Was reducing Rebecca to a stereotype necessary? Not really. It’s incredibly unsettling when flashes of the gala scenes from season 1 between her and Rupert emerge in this plot. Where Rupert spends the better part of the evening – and the season, for that matter – reminding Rebecca of her age and “lack of sexual appeal” because of it. There’s nothing to go to come out of this for Rebecca. It’s setting her up in a position where she’s questioned as club owner of AFC Richmond and ultimately as a woman of power and wealth. It’s involving a lot of moving parts to flesh this out fully.
Where does she land morally with viewers? How could those who work at the club and the press perceive her should this get out? In a male-dominated space, how does Rebecca come back from dating one of her own players? Why is her journey of self-discovery link itself with her romantic relationships, especially it being with Sam? Was the solution to pair her with a substantially much younger man to somehow prove Rupert wrong? I guess the real question here is what does this plot say about Rebecca Welton? Not much, if I’m honest.
It’s disheartening to say that it only minimizes a lot of Rebecca’s abuse under Rupert. Having pieced Rebecca this season, it’s disappointing to see so much wasted potential. Spending most of the season looking at her phone, Rebecca has felt like a distant memory this season. Her entire arc is reduced to her mobile phone where maybe, just maybe, she’ll “find” herself in the hollow profiles of the men in apps. We saw flashes of other aspects of her life that did not revolve around “finding herself” through romantic relationships and men. But that’s all they were: flashes of what could have been. Can the show fulfill a satisfying narrative for both of these characters in the final four episodes? Only time will tell.
Meanwhile, Ted (Jason Sudeikis) is slowly learning to trust someone other than himself. In the final scene, Ted reveals the source of his cracks to Dr. Fieldstone. Specifically, he mentions that this father committed suicide. Suddenly, viewers are fully entrenched in this fog of sadness that has lurked just beneath the surface of Ted Lasso. What do years of suppressing the sudden death of your father do to a man like Ted? As it turns out, it creates this one-dimensional persona he uses to hide the lingering wounds. The show is brilliant in tearing Ted apart and show the cracks to its audience. Ted is the caricature so many have spent time identifying with, unwilling to realize he too carries demons on the inside. In this episode, the show completely unveils the man behind the orange-tinted Aviators. The one that’s always carried the burden of the world on his shoulders.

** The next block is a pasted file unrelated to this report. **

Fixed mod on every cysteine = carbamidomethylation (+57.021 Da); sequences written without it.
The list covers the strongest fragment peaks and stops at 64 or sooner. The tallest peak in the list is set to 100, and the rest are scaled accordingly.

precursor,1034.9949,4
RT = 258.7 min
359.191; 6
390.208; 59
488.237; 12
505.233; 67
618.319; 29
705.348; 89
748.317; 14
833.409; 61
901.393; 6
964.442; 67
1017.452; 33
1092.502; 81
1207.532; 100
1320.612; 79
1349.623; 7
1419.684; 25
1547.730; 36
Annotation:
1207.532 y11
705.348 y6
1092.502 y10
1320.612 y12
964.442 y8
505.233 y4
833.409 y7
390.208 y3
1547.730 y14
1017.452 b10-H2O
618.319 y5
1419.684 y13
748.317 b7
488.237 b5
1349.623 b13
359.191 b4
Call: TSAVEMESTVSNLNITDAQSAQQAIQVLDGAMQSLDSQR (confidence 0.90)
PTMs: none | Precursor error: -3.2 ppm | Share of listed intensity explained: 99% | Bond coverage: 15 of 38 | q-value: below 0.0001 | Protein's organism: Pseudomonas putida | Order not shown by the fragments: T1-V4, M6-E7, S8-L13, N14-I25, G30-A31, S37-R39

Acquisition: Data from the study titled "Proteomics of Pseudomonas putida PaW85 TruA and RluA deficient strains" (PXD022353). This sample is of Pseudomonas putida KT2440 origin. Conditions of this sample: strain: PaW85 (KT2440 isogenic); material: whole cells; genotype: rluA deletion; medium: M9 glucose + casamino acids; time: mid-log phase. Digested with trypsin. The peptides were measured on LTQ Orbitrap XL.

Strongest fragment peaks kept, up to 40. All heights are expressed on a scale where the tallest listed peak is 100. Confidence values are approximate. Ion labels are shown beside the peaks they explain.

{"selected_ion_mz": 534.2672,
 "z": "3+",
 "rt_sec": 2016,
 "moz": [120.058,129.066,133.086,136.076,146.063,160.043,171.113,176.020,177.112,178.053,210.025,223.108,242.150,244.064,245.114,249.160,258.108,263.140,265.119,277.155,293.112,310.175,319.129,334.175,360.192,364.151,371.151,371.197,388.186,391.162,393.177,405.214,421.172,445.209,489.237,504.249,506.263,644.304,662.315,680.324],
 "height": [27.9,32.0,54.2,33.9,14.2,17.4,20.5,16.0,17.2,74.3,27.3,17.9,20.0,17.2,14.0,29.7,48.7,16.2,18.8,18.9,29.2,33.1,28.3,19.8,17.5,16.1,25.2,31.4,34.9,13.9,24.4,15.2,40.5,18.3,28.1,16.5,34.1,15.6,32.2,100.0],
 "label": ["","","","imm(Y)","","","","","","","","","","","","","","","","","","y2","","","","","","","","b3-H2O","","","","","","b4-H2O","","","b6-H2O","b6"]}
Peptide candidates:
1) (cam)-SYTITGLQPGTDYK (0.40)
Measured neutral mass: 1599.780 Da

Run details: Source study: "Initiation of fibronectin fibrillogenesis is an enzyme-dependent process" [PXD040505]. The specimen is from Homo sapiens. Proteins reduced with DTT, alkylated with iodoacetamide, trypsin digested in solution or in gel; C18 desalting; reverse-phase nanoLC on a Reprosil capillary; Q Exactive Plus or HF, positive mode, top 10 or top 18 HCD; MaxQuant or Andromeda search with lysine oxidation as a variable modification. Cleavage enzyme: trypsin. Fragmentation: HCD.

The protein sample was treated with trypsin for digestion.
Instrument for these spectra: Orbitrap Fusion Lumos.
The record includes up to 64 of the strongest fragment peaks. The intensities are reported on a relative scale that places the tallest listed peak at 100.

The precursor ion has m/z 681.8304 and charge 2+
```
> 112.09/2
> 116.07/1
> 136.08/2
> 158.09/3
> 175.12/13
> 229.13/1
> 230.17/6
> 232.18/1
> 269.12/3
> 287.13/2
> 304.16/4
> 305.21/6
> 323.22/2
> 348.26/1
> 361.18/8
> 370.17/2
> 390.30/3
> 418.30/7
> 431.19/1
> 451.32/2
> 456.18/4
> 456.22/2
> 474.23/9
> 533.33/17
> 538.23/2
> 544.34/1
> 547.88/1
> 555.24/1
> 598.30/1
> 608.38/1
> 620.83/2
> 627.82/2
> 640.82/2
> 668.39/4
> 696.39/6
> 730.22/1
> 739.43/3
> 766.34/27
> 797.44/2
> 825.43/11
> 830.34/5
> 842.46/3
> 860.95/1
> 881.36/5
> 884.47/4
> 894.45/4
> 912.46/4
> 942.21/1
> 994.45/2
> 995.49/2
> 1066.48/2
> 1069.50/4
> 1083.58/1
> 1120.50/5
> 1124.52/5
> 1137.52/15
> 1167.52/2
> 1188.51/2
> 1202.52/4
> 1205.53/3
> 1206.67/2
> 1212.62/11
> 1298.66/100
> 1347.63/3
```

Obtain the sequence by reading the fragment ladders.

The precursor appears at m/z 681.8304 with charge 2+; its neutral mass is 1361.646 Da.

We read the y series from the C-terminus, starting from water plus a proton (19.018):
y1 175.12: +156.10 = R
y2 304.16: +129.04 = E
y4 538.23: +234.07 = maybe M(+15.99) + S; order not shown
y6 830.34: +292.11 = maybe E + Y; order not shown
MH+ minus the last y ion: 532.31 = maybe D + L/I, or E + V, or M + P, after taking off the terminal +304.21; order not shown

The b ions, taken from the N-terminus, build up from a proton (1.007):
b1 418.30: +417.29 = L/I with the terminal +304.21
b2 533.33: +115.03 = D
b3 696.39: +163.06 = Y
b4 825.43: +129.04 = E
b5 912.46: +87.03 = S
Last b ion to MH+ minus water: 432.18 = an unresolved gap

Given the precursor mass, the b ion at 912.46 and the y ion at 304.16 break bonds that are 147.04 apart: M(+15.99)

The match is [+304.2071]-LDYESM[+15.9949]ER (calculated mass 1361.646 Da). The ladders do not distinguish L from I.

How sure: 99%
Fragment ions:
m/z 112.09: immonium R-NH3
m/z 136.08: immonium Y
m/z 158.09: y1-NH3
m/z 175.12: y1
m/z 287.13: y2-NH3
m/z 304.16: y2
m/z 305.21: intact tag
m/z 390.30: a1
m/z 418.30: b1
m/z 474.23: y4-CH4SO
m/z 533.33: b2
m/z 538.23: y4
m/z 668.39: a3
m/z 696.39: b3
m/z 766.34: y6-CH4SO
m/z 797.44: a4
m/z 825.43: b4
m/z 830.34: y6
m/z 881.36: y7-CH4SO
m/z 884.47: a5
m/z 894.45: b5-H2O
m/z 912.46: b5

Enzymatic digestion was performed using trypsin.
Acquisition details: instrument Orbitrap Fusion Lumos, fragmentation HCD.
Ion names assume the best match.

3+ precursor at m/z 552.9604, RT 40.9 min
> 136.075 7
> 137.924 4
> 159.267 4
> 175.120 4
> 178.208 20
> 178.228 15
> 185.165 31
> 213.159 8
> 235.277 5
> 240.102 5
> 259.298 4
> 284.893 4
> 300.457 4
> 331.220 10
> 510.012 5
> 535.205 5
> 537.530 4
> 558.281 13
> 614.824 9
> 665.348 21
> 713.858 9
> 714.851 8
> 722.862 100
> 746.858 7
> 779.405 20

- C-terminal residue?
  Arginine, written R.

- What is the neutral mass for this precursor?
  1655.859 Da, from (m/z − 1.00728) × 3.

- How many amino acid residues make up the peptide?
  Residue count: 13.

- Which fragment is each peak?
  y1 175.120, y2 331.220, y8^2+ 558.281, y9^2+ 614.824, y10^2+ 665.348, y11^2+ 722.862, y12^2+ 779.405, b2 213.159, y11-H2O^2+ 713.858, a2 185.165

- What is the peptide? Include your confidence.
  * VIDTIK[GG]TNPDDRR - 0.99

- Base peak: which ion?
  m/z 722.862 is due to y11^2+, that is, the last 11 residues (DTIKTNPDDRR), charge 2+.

Responsible for this reveal is Dr. Fieldstone’s relentless, albeit sometimes unwillingly, need to help Ted overcome these fears and anxieties. I think I’d be remiss if I didn’t highlight Sarah Niles’s beautiful work thus far in this season of Ted Lasso. Niles weaves an effortless balance of stoicism and vulnerability in her portrayal of the sports psychologist. It’s also the cracks in her own characters that shine through in this episode. Her frustration with Ted’s reception of therapy, her own distance towards others, and even more telling is the empty bottles of hard liquor littered around her house. Not exactly the Dr. Melfi of The Sopranos, Dr. Fieldstone nonetheless has her own internal demons to conquer. It seems everyone in Richmond is forced to face their demons.
The episode packs an emotional punch. To that, I applaud it. Paralleling all these dark narratives in one episode sets everything up as a tragedy. Or, to be more precise, the midway point of a Greek tragedy. Whether it’s playing the Rex Orange County song “Loving is Easy” to a montage of Sam and Rebecca’s first date, knowing full well loving is never easy. Or the deafening silence after Jamie strikes his dad, the season promises to follow this line of misfortune to its final inch. But to say every story arch is a success would be unfair to the show itself. Ted Lasso is failing its female lead. By putting her in yet another unfavorable position, she again becomes the moral scapegoat of the show. Maybe some of it’s salvageable in the final four episodes of this season. Maybe not. It’s the hope that kills you. – Mariana Delgado
Ted Lasso Season 2 episodes premiere every Friday on Apple TV+.